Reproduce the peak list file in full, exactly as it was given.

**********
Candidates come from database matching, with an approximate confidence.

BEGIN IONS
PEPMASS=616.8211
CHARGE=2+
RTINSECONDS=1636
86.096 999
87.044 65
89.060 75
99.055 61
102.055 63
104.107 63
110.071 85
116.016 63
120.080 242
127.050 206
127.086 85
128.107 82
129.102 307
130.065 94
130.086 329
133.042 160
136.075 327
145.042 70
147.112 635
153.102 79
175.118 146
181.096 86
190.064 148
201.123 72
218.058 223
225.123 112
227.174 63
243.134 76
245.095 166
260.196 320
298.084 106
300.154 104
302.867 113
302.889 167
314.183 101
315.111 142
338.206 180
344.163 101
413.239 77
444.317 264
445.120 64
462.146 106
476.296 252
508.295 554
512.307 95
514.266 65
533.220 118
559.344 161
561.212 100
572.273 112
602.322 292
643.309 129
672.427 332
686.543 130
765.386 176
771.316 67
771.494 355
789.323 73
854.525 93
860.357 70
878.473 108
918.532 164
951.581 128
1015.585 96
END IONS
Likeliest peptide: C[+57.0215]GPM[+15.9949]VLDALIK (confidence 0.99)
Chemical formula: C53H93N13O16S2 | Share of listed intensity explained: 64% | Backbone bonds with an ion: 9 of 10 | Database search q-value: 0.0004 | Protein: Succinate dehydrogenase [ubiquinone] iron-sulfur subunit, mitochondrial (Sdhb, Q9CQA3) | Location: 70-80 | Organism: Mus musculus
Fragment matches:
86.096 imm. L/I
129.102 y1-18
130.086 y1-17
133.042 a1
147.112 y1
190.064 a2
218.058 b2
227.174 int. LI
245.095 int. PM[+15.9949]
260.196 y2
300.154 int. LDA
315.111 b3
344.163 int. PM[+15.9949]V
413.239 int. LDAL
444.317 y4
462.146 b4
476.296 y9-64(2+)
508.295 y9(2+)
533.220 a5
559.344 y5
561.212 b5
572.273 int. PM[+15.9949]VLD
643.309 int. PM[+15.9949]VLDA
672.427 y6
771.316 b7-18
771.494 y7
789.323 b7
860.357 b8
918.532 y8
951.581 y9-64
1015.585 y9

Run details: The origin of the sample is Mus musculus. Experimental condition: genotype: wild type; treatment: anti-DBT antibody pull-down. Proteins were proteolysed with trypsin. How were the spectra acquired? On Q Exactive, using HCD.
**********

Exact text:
Candidates come from database matching, with an approximate confidence.

BEGIN IONS
PEPMASS=616.8211
CHARGE=2+
RTINSECONDS=1636
86.096 999
87.044 65
89.060 75
99.055 61
102.055 63
104.107 63
110.071 85
116.016 63
120.080 242
127.050 206
127.086 85
128.107 82
129.102 307
130.065 94
130.086 329
133.042 160
136.075 327
145.042 70
147.112 635
153.102 79
175.118 146
181.096 86
190.064 148
201.123 72
218.058 223
225.123 112
227.174 63
243.134 76
245.095 166
260.196 320
298.084 106
300.154 104
302.867 113
302.889 167
314.183 101
315.111 142
338.206 180
344.163 101
413.239 77
444.317 264
445.120 64
462.146 106
476.296 252
508.295 554
512.307 95
514.266 65
533.220 118
559.344 161
561.212 100
572.273 112
602.322 292
643.309 129
672.427 332
686.543 130
765.386 176
771.316 67
771.494 355
789.323 73
854.525 93
860.357 70
878.473 108
918.532 164
951.581 128
1015.585 96
END IONS
Likeliest peptide: C[+57.0215]GPM[+15.9949]VLDALIK (confidence 0.99)
Chemical formula: C53H93N13O16S2 | Share of listed intensity explained: 64% | Backbone bonds with an ion: 9 of 10 | Database search q-value: 0.0004 | Protein: Succinate dehydrogenase [ubiquinone] iron-sulfur subunit, mitochondrial (Sdhb, Q9CQA3) | Location: 70-80 | Organism: Mus musculus
Fragment matches:
86.096 imm. L/I
129.102 y1-18
130.086 y1-17
133.042 a1
147.112 y1
190.064 a2
218.058 b2
227.174 int. LI
245.095 int. PM[+15.9949]
260.196 y2
300.154 int. LDA
315.111 b3
344.163 int. PM[+15.9949]V
413.239 int. LDAL
444.317 y4
462.146 b4
476.296 y9-64(2+)
508.295 y9(2+)
533.220 a5
559.344 y5
561.212 b5
572.273 int. PM[+15.9949]VLD
643.309 int. PM[+15.9949]VLDA
672.427 y6
771.316 b7-18
771.494 y7
789.323 b7
860.357 b8
918.532 y8
951.581 y9-64
1015.585 y9

Run details: The origin of the sample is Mus musculus. Experimental condition: genotype: wild type; treatment: anti-DBT antibody pull-down. Proteins were proteolysed with trypsin. How were the spectra acquired? On Q Exactive, using HCD.